Verizon, T-Mobile and AT&T may get off the hook in the NSA phone surveillance program

Verizon, T-Mobile and AT&T may get off the hook in the NSA phone surveillance program
The classic phone monitoring scandal that was the harbinger of "deep state" accusations and home for one of the biggest whistleblower leaks in America's history is no more. The National Security Agency (NSA) has reportedly ended its controversial "bulk data" collection from American carriers that could let the government connect the dots based on who, where and when you got in contact with.

Last summer, the phone logs collection program was under the spotlight again, after it became clear that US carriers have supplied the NSA with bulk data it wasn't authorized to collect after post-Edward Snowden changes to the law. "We did not receive any content, geolocation data, or financial data," said the NSA spokesperson at the time, but the agency still took drastic measures and purged hundreds of millions of logs it had amassed since 2015.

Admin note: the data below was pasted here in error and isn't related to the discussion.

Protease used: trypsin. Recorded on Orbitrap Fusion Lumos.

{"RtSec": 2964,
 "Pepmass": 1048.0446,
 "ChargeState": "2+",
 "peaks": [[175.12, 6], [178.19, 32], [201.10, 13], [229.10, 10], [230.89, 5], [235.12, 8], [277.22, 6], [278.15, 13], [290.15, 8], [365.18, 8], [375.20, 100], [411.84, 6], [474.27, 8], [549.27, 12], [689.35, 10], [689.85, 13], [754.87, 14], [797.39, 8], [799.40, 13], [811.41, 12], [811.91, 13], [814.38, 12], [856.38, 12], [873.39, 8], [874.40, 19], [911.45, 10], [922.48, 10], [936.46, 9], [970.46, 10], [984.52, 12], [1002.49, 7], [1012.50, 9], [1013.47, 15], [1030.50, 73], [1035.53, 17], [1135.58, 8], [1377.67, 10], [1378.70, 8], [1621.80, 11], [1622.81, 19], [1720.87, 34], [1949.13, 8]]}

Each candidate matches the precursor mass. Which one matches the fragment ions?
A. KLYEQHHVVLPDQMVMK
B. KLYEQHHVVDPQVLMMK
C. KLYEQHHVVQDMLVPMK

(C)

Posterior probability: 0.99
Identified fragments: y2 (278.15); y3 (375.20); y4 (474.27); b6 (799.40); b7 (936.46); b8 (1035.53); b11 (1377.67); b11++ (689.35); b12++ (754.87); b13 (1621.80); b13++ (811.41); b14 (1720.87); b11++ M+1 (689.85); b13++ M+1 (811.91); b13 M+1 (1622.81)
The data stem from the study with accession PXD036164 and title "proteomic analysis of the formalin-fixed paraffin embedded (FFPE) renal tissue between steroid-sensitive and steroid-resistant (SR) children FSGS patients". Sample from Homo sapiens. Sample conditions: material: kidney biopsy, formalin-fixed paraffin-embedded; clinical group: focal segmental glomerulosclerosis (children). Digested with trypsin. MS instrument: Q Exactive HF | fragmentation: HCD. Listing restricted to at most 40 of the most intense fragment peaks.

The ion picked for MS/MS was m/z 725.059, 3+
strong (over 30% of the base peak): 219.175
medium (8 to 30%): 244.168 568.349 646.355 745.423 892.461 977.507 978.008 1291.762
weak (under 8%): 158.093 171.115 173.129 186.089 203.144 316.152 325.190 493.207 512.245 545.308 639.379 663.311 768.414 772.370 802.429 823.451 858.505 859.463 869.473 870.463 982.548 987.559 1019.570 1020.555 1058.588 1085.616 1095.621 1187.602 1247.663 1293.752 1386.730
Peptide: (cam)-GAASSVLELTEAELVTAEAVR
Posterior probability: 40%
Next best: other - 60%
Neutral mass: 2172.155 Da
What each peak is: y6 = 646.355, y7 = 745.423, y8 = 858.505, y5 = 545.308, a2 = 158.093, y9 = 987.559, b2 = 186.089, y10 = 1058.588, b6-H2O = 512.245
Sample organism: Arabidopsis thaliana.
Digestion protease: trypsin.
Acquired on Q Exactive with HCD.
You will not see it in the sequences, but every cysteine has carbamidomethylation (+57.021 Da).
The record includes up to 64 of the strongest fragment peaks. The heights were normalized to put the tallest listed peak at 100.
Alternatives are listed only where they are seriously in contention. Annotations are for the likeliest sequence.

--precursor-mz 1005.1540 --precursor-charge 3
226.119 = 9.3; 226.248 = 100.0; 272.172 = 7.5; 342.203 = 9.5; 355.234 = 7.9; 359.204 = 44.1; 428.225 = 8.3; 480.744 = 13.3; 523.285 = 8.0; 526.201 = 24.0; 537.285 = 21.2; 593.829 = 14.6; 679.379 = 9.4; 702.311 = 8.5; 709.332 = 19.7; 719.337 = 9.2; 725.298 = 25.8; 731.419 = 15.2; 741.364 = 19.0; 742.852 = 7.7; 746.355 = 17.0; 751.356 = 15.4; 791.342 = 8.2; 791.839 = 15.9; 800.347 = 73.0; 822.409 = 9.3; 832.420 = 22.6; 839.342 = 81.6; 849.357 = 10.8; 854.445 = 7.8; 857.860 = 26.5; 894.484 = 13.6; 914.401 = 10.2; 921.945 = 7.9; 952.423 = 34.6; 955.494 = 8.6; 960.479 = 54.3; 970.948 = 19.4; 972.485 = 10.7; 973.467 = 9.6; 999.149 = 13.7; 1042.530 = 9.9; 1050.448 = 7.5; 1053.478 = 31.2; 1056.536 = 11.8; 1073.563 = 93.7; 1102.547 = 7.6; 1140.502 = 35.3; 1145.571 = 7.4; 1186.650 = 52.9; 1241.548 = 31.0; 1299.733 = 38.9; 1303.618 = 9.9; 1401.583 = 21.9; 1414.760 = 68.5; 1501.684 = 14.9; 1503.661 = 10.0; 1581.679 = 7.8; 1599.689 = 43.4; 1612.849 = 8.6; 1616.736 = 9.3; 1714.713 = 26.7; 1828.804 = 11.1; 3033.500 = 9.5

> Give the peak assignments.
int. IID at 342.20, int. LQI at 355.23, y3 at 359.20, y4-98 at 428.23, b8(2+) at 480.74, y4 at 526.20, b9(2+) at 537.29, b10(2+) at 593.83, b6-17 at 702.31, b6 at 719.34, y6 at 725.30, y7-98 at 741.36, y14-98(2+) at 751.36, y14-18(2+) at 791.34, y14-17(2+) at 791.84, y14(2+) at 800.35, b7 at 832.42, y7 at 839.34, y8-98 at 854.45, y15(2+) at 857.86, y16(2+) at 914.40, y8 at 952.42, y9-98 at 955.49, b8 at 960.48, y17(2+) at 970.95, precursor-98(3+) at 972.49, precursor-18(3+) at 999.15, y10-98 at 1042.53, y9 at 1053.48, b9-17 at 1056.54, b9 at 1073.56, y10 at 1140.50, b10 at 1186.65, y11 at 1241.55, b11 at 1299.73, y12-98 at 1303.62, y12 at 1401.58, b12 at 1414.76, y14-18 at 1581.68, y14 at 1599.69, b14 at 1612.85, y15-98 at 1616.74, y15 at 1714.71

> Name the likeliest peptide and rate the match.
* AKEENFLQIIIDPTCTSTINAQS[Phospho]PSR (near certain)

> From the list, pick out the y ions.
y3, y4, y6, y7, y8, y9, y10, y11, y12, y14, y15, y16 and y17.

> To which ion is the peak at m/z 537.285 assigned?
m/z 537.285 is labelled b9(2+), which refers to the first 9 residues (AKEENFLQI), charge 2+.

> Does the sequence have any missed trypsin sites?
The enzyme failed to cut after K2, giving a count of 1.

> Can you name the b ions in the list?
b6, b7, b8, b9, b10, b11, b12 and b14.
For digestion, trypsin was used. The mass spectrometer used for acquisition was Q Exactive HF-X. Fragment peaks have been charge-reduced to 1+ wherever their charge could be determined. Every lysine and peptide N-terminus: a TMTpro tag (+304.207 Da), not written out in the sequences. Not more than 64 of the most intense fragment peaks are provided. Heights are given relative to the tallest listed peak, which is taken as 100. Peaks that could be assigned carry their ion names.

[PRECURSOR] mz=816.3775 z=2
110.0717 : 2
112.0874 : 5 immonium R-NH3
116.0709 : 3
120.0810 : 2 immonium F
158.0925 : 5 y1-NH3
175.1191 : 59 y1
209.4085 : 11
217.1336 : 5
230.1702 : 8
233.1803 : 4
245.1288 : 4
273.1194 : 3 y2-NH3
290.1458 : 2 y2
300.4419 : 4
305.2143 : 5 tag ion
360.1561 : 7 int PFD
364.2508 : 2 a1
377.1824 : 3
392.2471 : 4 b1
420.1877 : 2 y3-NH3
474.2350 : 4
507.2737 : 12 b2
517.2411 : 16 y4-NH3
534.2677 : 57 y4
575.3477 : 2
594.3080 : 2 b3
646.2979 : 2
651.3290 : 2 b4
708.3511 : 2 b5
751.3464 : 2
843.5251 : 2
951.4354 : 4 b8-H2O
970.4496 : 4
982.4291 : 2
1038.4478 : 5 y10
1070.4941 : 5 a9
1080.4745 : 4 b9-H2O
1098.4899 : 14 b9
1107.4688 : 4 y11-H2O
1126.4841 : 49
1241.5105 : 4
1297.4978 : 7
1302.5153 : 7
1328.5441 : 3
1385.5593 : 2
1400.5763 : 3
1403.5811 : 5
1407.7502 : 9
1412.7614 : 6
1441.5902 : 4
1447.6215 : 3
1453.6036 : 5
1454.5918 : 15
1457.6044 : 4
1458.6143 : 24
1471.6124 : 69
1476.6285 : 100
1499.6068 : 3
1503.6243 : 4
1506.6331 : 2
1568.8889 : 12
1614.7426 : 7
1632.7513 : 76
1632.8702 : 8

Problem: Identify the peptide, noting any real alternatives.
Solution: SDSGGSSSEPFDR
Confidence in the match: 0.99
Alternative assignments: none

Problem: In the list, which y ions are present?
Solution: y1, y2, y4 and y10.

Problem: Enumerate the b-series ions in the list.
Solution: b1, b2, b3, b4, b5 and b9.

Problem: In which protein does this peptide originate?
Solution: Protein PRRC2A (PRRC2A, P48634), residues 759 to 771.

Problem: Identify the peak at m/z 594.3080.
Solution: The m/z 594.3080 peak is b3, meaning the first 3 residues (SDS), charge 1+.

Such technical hurdles to distinguish between "right" and "wrong" collection, and the failure to prove conclusively that the data has helped thwart any attacks on Ameican soil, may have contributed to the eventual NSA decision to shut the program entirely. According to the NSA's chief Gen. Paul Nakasone:

Good riddance, although privacy experts and activists are worried that the national security administration could simply opt to move the supervision of its bulk phone surveillance tactics under other laws and authorizations, so Congress must remain vigilant about the USA Freedom Act that currently controls it as it is set to expire mid-December.

New reasons to get excited every week

Get the most important news, reviews and deals in mobile tech delivered straight to your inbox

FCC OKs Cingular\'s purchase of AT&T Wireless